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This is according to preliminary results in When Women Thrive, Mercer’s second annual report on the global outlook for participation, retention, and promotion of women in the workforce.

By comparison, the share of women in executive ranks in Europe will rise from 21% this year to 33% in 2025, the report projects, if organisations can maintain the momentum observed in the current year. Part of the reason for the faster trajectory is the corporate focus on hiring women at senior levels (see Figure 1).

“Quotas in Europe have had a big impact in boosting female representation in senior roles,” said Julia Howes, Principal in Mercer’s Workforce Analytics practice. “But there’s a disturbing revolving door. While firms are focused on recruiting women at the top, it doesn’t appear they’re keeping them…and that could threaten the progress they’ve made, unless they act now.” (See Figure 1)

As the European workforce ages, it raises the possibility that more women will exit the job market to care for the growing elderly population, the report warns. “Leaders risk failing to develop enough qualified workers in Europe to deliver on economic growth,” says Patricia A. Milligan, Global Leader, When Women Thrive at Mercer. The growth of women in the broad professional ranks of Europe’s leading employers is likely to stall in the years ahead, despite advances they have made in top executive roles, according to a preliminary report released today by the consulting group Mercer.

In 10 years, women who work in professional and more senior positions will make up 37% of those ranks—exactly the same proportion as in 2015

Figure 1

Career gains

 

“This is a wake-up call,” said Ms. Milligan. “Leaders should focus not only on getting women to the C-level, but on making sure their organizations have the pipeline of women to follow and maintain their progress with women’s representation.”

When Women Thrive shows a similar flattening of opportunity for women in the United States and Canada. Currently, 39% of positions at the professional level and above are held by women, a share that will rise by merely 1 percentage point by 2025, Mercer projects, unless organizations act to reduce differences between women and men in rates of hire, promotion, and retention.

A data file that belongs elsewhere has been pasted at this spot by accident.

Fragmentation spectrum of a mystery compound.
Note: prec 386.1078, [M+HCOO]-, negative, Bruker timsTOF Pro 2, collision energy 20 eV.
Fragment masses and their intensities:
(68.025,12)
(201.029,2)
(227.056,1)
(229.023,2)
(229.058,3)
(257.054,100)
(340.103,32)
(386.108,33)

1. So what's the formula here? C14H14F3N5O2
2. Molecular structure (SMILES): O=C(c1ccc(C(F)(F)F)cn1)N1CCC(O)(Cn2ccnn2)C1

By comparison, the share of executive level jobs held by women in North America will rise from 22% this year to 36% in 2025, Mercer projects. Part of the reason for the faster trajectory is greater equity between men and women in promotions to the executive rank, Mercer notes.

“At first glance, it looks like Europe and the US are making great progress,” says Brian Levine, Innovation Leader, Global Workforce Analytics at Mercer. “But there’s a weak link: many companies aren’t focused on ensuring there’s a pipeline of women, nor are they putting into place the supporting practices and cultural environment critical to success.”

Executive involvement, financial and wellness education for women

Among the key drivers of a successful diversity program, based on Mercer’s analytics, are engaged, executive leadership focused on diversity and educational programs tailored to women’s needs. The research finds that only 59% of leaders and 37% of men in European organizations are reported to be actively involved in diversity and inclusion activities (see  figure 2).

On the education front, only 7% of European organizations offer financial wellness tailored to women and 17% offer gender-specific health education, despite the fact that such programs help companies to recruit and retain women.

Figure 2

Career gains1

 

“If every CEO made diversity a top priority, not only would they positively impact their growth trajectory, but they would benefit their economies, communities, and individual families as a result,” says Ms. Milligan. “There’s no excuse anymore. Just as we’ve seen data and smart analytics drive improved outcomes on the health and investing fronts, so, too, can we drive progress on diversity. We’re doing it right now.”

The preliminary report—in advance of the release of the full global report in January—marks the one-year anniversary of the initial, 2014 When Women Thrive Report. The new report represents a tripling of participating organizations—nearly 600 corporations and organizations around the world, employing 3.2 million people, including 1.3 million women (see Figure 3). The preliminary report was previewed in Brussels with diversity leaders and speakers from Ericsson, Lufthansa Group, Shell, and UBS.

Figure 3

Career gains3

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